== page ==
Just here for the weather?

Michelle Wright is returning to the Great White North to get her fill of a white Christmas. The Canadian country singer, who lives down south in Nashville, admitted she doesn’t miss certain things about Canadian winters, such as scraping frost off her car windshield.

This year

Michelle Wright is returning to the Great White North to get her fill of a white Christmas.

The Canadian country singer, who lives down south in Nashville, admitted she doesn’t miss certain things about Canadian winters, such as scraping frost off her car windshield.

But she does miss the seasonal associations of snow — “It can be a beautiful thing that’s kind of Christmas-y,” so she’s hoping to get her snow fix while travelling across Canada on her latest concert tour.

For the seventh year in a row, the singer is embarking on her Wright Christmas tour, which alternates between Eastern and Western Canada. This year, she performs in 22 communities between Winnipeg and Nanaimo, B.C., with a stop at Red Deer’s Memorial Centre on Wednesday, Dec. 16.

Wright wants to help get fans in the mood for a family-style Christmas, with some of her favourite carols, including a “fun” version of Rudolph the Red Nosed Reindeer, a reggae-flavoured Little Drummer Boy, and sentimental renditions of White Christmas and Have Yourself a Merry Little Christmas.

As well, the Ontario native plans to mix in some of her own hits, such as A New Kind of Love, Nobody’s Girl and He Would Be 16.

“I do about 65 per cent Christmas songs and 35 per cent my songs — a nice balance,” said Wright, who also uses “high-tech” touches, like computer-generated moving lights to create a winter wonderland setting on stage.

“You might even see a Canadian flag flash up on the screen and Santa Claus has been known to stop by. It’s a real visual show,” she said with a laugh.

Wright’s last trip to Canada wasn’t as lighthearted. The 48-year-old performed in Charlottetown, P.E.I., at a Nov. 7 benefit concert in honour of Capt. Nichola Goddard, the first female Canadian soldier killed in combat since the Second World War.

Wright was entertaining troops at the base camp in Kandahar, Afghanistan, on Sept. 17, 2006, the day that Goddard was killed and she attended a ramp ceremony for the fallen soldier two days later.

Wright surprised the audience at the P.E.I. benefit by reading a poem written in Goddard’s honour.

It was the first poem she had ever written — and Wright was touched that it resonated with Goddard’s parents, Tom and Sally Goddard.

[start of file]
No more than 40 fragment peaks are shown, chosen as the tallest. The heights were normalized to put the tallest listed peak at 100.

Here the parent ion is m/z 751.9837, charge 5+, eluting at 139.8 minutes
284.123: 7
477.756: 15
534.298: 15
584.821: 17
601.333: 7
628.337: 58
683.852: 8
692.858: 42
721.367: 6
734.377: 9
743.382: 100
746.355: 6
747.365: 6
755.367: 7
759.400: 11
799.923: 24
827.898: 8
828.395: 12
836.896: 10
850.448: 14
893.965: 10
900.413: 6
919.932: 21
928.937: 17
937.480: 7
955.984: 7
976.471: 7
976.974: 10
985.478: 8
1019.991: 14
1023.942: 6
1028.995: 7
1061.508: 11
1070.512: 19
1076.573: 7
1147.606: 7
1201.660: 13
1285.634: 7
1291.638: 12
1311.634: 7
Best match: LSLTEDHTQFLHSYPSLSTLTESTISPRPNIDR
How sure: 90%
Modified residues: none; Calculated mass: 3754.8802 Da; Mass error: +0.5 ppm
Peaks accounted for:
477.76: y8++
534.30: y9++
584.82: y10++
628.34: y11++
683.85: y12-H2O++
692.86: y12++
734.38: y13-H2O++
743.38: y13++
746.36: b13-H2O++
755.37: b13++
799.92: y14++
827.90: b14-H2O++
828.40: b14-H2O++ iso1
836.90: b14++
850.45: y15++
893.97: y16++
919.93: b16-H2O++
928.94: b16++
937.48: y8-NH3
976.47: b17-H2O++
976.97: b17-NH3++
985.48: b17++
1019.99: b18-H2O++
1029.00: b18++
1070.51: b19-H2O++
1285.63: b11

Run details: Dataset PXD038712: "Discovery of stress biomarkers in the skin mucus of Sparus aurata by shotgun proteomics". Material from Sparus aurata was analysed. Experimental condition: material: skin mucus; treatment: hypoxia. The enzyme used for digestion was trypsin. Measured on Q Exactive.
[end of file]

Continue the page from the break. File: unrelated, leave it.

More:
She said she was inspired to write it after reflecting on her experience of being in Afghanistan — that Goddard was female never factored into her feelings. “The words just poured out.”

While Wright hasn’t been back to Afghanistan since 2006, she said she’d love to return whenever she’s asked.

In the meantime, she’s been busy recording a live acoustic CD and re-releasing her first album, Do Wright By Me, with several new bonus tracks. Wright is also a featured singer on a new DVD being issued of an all-star concert that included Emmylou Harris and Kathy Mattea and was performed on a Scottish estate some years ago.

Called The Trans-Atlantic Sessions, the DVD was released in Europe to popular acclaim and is soon to be available in North America.

As for her next album, Wright isn’t sure there’s going to be one.

She has certainly written at least 12 new songs since issuing her last CD in 2006, but Wright isn’t sure that putting them on an album is the way to go, considering the decline in conventional music sales, and even music stores.

Releasing songs for download on iTunes, then spreading the word to fans by Facebook might be the better way to go, mused the singer, who’s no longer with a record label. “I didn’t feel the need to be on one. . . .

“It’s kind of cool and interesting that we can do things this way now. I feel more involved.”

Tickets for the 8 p.m. concert are $40.80 from Black Knight Ticket Centre.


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